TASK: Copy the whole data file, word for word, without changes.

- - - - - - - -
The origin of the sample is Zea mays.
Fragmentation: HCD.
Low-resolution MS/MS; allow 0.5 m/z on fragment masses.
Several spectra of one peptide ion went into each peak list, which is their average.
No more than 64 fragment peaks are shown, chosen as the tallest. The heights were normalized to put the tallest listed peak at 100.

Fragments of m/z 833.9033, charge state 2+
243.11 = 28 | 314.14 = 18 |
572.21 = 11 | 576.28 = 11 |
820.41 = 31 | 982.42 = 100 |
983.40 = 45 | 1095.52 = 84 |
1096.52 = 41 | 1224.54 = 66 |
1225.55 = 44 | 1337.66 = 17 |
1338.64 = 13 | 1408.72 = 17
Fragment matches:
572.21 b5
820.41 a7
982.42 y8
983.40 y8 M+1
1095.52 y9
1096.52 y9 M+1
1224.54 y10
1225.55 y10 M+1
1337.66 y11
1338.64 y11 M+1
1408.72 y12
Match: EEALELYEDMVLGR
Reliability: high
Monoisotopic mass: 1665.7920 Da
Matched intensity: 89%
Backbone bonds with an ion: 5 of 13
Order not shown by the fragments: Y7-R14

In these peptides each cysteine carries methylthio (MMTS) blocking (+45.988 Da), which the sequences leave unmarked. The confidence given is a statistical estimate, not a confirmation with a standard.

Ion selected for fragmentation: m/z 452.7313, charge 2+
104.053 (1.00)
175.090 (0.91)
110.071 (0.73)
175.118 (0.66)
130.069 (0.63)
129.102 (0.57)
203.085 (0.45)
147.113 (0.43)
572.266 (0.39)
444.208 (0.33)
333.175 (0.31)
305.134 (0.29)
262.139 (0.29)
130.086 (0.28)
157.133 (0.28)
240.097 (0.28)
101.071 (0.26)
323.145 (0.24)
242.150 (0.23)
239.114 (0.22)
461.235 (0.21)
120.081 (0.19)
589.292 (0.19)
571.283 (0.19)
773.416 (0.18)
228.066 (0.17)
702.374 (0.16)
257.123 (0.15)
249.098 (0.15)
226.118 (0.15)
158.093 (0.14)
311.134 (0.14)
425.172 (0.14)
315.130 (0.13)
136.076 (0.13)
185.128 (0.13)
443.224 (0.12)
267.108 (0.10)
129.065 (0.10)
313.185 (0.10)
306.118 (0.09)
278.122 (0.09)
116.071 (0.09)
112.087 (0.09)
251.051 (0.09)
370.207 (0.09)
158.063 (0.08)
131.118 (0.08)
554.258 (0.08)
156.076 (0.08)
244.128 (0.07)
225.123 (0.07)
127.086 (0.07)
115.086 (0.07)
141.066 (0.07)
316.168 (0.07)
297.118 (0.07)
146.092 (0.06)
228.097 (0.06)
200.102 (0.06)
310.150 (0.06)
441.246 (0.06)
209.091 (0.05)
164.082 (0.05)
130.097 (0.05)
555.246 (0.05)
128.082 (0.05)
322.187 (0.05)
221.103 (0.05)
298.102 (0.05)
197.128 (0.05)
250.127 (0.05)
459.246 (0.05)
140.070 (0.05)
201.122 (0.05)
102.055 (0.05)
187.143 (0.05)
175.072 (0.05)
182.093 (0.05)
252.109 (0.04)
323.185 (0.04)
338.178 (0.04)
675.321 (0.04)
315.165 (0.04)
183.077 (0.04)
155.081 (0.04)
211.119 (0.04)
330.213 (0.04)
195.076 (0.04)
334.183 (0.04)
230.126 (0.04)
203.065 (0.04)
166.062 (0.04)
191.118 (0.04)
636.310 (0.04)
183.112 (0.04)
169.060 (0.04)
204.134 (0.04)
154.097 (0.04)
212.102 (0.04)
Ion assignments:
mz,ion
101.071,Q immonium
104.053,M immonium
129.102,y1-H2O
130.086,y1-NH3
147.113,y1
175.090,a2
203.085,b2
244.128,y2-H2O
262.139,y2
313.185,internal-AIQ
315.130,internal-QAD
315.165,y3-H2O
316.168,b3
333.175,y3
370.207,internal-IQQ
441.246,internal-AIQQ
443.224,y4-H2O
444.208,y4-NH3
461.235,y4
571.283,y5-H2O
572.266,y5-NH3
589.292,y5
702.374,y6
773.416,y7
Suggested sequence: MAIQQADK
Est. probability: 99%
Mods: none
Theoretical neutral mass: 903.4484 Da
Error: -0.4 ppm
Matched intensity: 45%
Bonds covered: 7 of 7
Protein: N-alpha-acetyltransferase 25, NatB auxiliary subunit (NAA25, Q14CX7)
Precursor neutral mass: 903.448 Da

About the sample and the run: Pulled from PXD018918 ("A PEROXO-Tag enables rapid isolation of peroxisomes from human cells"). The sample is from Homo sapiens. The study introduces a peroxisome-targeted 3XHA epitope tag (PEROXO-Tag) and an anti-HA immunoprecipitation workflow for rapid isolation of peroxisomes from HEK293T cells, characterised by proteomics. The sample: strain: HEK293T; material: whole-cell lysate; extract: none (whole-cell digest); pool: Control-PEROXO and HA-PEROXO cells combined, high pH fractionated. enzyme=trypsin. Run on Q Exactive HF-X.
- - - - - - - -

The origin of the sample is Zea mays.
Fragmentation: HCD.
Low-resolution MS/MS; allow 0.5 m/z on fragment masses.
Several spectra of one peptide ion went into each peak list, which is their average.
No more than 64 fragment peaks are shown, chosen as the tallest. The heights were normalized to put the tallest listed peak at 100.

Fragments of m/z 833.9033, charge state 2+
243.11 = 28 | 314.14 = 18 |
572.21 = 11 | 576.28 = 11 |
820.41 = 31 | 982.42 = 100 |
983.40 = 45 | 1095.52 = 84 |
1096.52 = 41 | 1224.54 = 66 |
1225.55 = 44 | 1337.66 = 17 |
1338.64 = 13 | 1408.72 = 17
Fragment matches:
572.21 b5
820.41 a7
982.42 y8
983.40 y8 M+1
1095.52 y9
1096.52 y9 M+1
1224.54 y10
1225.55 y10 M+1
1337.66 y11
1338.64 y11 M+1
1408.72 y12
Match: EEALELYEDMVLGR
Reliability: high
Monoisotopic mass: 1665.7920 Da
Matched intensity: 89%
Backbone bonds with an ion: 5 of 13
Order not shown by the fragments: Y7-R14

In these peptides each cysteine carries methylthio (MMTS) blocking (+45.988 Da), which the sequences leave unmarked. The confidence given is a statistical estimate, not a confirmation with a standard.

Ion selected for fragmentation: m/z 452.7313, charge 2+
104.053 (1.00)
175.090 (0.91)
110.071 (0.73)
175.118 (0.66)
130.069 (0.63)
129.102 (0.57)
203.085 (0.45)
147.113 (0.43)
572.266 (0.39)
444.208 (0.33)
333.175 (0.31)
305.134 (0.29)
262.139 (0.29)
130.086 (0.28)
157.133 (0.28)
240.097 (0.28)
101.071 (0.26)
323.145 (0.24)
242.150 (0.23)
239.114 (0.22)
461.235 (0.21)
120.081 (0.19)
589.292 (0.19)
571.283 (0.19)
773.416 (0.18)
228.066 (0.17)
702.374 (0.16)
257.123 (0.15)
249.098 (0.15)
226.118 (0.15)
158.093 (0.14)
311.134 (0.14)
425.172 (0.14)
315.130 (0.13)
136.076 (0.13)
185.128 (0.13)
443.224 (0.12)
267.108 (0.10)
129.065 (0.10)
313.185 (0.10)
306.118 (0.09)
278.122 (0.09)
116.071 (0.09)
112.087 (0.09)
251.051 (0.09)
370.207 (0.09)
158.063 (0.08)
131.118 (0.08)
554.258 (0.08)
156.076 (0.08)
244.128 (0.07)
225.123 (0.07)
127.086 (0.07)
115.086 (0.07)
141.066 (0.07)
316.168 (0.07)
297.118 (0.07)
146.092 (0.06)
228.097 (0.06)
200.102 (0.06)
310.150 (0.06)
441.246 (0.06)
209.091 (0.05)
164.082 (0.05)
130.097 (0.05)
555.246 (0.05)
128.082 (0.05)
322.187 (0.05)
221.103 (0.05)
298.102 (0.05)
197.128 (0.05)
250.127 (0.05)
459.246 (0.05)
140.070 (0.05)
201.122 (0.05)
102.055 (0.05)
187.143 (0.05)
175.072 (0.05)
182.093 (0.05)
252.109 (0.04)
323.185 (0.04)
338.178 (0.04)
675.321 (0.04)
315.165 (0.04)
183.077 (0.04)
155.081 (0.04)
211.119 (0.04)
330.213 (0.04)
195.076 (0.04)
334.183 (0.04)
230.126 (0.04)
203.065 (0.04)
166.062 (0.04)
191.118 (0.04)
636.310 (0.04)
183.112 (0.04)
169.060 (0.04)
204.134 (0.04)
154.097 (0.04)
212.102 (0.04)
Ion assignments:
mz,ion
101.071,Q immonium
104.053,M immonium
129.102,y1-H2O
130.086,y1-NH3
147.113,y1
175.090,a2
203.085,b2
244.128,y2-H2O
262.139,y2
313.185,internal-AIQ
315.130,internal-QAD
315.165,y3-H2O
316.168,b3
333.175,y3
370.207,internal-IQQ
441.246,internal-AIQQ
443.224,y4-H2O
444.208,y4-NH3
461.235,y4
571.283,y5-H2O
572.266,y5-NH3
589.292,y5
702.374,y6
773.416,y7
Suggested sequence: MAIQQADK
Est. probability: 99%
Mods: none
Theoretical neutral mass: 903.4484 Da
Error: -0.4 ppm
Matched intensity: 45%
Bonds covered: 7 of 7
Protein: N-alpha-acetyltransferase 25, NatB auxiliary subunit (NAA25, Q14CX7)
Precursor neutral mass: 903.448 Da

About the sample and the run: Pulled from PXD018918 ("A PEROXO-Tag enables rapid isolation of peroxisomes from human cells"). The sample is from Homo sapiens. The study introduces a peroxisome-targeted 3XHA epitope tag (PEROXO-Tag) and an anti-HA immunoprecipitation workflow for rapid isolation of peroxisomes from HEK293T cells, characterised by proteomics. The sample: strain: HEK293T; material: whole-cell lysate; extract: none (whole-cell digest); pool: Control-PEROXO and HA-PEROXO cells combined, high pH fractionated. enzyme=trypsin. Run on Q Exactive HF-X.